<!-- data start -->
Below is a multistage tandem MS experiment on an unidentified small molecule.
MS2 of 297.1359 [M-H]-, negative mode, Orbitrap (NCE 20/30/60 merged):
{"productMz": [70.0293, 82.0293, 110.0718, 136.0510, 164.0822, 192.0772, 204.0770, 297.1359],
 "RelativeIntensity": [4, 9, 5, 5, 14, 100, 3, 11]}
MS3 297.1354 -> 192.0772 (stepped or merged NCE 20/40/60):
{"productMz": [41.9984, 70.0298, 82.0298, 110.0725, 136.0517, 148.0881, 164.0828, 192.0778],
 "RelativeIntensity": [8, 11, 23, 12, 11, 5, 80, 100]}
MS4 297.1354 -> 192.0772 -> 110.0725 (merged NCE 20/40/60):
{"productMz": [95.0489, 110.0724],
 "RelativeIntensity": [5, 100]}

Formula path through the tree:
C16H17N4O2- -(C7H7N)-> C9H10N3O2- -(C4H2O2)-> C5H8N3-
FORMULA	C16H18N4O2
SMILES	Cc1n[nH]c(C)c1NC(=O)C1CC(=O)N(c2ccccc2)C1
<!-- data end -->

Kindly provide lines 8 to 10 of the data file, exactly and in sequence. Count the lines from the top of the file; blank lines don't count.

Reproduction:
MS4 297.1354 -> 192.0772 -> 110.0725 (merged NCE 20/40/60):
{"productMz": [95.0489, 110.0724],
 "RelativeIntensity": [5, 100]}